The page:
This morning, he tried a new trick: I was sitting to his right. He took a bit of cereal that he wanted to get rid of in his left hand and casually hung his hand over the side of his high-chair, out of sight. I got suspicious and checked his hand, and sure enough it was empty. I went around to the other side of his chair, looked down at the cereal, made a frowny face, and we looked at each other in the usual exchange.

I was still impressed, though! It’s pretty amazing, if you think about it. It means he can do these things:

  1. Guess at people’s moods and emotions.
  2. Remember what makes them upset.
  3. Want to avoid upsetting them.
  4. Understand fields of vision.
  5. Realize that people may not respond to things they can’t see.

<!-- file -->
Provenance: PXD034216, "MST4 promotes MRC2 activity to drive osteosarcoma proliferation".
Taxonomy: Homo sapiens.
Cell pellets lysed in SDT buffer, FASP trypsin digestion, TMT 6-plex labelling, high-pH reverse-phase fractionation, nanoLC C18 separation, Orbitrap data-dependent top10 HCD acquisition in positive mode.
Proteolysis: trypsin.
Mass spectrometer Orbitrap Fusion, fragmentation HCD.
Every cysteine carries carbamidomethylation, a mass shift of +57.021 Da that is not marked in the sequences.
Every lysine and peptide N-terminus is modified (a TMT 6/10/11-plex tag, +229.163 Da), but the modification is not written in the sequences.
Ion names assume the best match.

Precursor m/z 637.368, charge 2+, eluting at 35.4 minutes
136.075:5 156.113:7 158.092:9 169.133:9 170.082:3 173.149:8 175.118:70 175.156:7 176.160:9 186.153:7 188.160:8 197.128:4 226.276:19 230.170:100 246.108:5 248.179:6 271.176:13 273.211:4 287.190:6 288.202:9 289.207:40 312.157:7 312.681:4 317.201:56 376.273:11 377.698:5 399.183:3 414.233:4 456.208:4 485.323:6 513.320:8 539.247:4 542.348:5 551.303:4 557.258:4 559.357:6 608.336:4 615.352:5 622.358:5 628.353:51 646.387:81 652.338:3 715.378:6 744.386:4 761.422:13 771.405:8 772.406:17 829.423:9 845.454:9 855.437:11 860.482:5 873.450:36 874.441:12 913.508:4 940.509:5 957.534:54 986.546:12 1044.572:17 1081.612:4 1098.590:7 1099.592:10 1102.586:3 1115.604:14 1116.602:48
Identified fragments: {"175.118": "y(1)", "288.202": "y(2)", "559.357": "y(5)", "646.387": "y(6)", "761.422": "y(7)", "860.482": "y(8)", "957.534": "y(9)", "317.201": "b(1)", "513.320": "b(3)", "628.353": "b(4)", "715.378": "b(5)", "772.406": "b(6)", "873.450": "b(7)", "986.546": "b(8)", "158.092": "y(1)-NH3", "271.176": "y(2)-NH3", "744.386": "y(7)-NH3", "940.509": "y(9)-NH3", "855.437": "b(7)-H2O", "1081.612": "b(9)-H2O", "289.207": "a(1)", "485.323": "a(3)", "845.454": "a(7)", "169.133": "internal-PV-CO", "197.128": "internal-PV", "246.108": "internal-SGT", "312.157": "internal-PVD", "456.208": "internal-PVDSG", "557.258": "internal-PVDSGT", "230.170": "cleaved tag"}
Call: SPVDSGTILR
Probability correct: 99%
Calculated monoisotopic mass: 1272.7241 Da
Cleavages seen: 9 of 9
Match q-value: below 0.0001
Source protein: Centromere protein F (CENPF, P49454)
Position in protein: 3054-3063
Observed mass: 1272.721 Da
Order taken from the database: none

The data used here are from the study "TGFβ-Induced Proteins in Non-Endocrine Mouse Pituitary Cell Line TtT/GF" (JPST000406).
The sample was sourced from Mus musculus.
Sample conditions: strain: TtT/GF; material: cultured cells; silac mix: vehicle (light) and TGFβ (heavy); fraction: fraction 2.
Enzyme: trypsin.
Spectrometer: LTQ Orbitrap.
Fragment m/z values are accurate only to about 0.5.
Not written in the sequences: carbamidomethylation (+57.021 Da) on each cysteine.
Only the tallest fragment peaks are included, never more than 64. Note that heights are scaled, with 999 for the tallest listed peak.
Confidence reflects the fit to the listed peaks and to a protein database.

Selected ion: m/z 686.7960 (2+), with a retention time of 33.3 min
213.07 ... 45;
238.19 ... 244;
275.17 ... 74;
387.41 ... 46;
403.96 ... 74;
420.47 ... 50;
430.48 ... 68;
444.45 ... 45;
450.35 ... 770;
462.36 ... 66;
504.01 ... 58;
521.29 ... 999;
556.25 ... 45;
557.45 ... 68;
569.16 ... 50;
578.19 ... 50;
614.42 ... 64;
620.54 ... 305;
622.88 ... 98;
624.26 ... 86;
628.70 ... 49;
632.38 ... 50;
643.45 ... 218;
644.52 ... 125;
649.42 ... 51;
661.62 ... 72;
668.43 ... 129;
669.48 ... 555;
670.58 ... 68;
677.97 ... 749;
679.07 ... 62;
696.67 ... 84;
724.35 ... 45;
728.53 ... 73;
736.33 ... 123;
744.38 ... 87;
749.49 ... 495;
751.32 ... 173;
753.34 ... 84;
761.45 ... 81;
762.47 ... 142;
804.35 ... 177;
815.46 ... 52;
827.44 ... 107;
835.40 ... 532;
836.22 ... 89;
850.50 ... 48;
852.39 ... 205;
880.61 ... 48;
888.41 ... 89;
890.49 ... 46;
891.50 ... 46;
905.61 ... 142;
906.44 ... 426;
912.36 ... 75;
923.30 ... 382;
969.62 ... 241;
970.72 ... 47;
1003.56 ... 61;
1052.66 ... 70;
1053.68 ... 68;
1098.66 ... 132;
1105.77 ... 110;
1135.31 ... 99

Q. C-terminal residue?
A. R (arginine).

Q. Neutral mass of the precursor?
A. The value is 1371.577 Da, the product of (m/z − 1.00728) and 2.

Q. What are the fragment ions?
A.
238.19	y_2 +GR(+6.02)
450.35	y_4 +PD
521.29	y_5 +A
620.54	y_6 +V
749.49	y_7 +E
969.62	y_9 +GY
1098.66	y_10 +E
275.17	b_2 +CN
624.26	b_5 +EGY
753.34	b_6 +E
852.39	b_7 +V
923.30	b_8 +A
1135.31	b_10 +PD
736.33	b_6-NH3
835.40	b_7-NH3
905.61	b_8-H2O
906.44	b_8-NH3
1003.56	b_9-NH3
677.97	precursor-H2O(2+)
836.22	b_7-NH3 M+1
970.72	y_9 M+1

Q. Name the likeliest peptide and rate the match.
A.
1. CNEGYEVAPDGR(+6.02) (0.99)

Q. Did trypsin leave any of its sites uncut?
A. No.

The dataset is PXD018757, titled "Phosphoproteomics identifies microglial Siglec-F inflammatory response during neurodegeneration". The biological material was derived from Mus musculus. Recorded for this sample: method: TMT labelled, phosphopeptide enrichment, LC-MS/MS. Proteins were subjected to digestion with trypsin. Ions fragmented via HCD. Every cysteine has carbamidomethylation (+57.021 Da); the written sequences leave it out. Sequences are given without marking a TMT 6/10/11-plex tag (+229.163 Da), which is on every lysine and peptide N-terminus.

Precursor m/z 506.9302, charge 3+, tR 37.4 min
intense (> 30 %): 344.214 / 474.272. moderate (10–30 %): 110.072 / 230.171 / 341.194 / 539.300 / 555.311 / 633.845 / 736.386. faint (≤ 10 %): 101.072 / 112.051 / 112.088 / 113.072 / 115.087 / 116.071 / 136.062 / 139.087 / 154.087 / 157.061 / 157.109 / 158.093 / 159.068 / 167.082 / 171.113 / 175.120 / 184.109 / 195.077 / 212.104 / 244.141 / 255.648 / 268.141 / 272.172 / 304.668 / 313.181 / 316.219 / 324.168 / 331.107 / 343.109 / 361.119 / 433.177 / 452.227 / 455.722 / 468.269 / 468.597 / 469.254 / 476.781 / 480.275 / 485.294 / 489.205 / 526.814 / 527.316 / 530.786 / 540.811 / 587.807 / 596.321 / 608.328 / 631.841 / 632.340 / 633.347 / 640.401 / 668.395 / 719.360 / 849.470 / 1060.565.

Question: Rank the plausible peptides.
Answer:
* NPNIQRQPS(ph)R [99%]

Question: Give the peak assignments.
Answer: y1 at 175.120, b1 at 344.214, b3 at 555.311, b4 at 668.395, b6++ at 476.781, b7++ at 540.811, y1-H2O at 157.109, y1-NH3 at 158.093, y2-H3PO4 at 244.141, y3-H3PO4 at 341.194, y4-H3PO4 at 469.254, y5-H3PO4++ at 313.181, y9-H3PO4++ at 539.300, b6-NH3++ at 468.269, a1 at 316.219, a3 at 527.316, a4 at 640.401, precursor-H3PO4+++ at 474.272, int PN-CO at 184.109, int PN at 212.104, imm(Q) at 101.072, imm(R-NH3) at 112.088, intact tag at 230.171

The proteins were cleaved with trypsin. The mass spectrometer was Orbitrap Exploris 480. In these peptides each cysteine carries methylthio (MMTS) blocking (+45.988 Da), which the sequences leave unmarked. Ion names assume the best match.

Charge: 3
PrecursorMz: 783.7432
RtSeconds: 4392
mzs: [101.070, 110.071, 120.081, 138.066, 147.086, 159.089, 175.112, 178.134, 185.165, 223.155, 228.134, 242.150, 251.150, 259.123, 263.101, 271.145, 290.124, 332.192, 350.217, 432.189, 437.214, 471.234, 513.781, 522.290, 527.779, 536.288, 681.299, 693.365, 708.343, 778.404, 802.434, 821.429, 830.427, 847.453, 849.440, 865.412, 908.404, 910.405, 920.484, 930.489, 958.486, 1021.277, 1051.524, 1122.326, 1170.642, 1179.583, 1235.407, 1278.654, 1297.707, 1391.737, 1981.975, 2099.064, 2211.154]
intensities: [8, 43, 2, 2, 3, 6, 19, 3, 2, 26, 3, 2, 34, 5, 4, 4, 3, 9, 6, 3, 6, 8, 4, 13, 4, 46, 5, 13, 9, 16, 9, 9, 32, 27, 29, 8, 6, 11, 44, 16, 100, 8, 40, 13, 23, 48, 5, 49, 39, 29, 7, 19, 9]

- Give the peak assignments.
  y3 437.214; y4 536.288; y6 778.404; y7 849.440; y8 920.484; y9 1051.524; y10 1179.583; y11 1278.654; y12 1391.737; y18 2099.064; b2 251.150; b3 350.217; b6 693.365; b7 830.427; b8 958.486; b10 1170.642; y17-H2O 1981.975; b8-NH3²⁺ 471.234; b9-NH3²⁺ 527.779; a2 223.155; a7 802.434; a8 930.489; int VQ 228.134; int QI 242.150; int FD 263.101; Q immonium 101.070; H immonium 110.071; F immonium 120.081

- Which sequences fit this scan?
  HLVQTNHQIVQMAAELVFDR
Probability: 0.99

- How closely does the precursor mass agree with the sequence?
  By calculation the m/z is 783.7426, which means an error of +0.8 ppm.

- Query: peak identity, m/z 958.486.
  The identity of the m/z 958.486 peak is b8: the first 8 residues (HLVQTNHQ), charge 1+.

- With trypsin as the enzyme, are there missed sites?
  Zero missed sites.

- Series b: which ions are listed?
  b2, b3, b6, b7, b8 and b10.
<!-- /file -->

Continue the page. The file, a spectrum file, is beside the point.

6. Guess at what is in or out of someone’s field of vision, based on local arrangements of objects in space.

And then he assimilates all of that into a plan to avoid upsetting Papa by hiding an event that has upset Papa in the past! Babies really are amazing, thoughtful creatures.

I’m still looking forward to when he’s potty-trained.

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In the dark, twice over

This yojijukugo is antonymical to last week’s 一目瞭然.

曖昧模糊
ai.mai.mo.ko

Literally: dark – dark – imitate – glue

Alternately: Ambiguous. Vague. The meaning or content of something is unclear. An emphatic version of 曖昧 (aimai).

Media: All the top results are this same Korean music video. So Korean it is, I guess; a reminder that despite contemporary prevalence of hangul, the Korean peninsula also has a history of kanji  culture.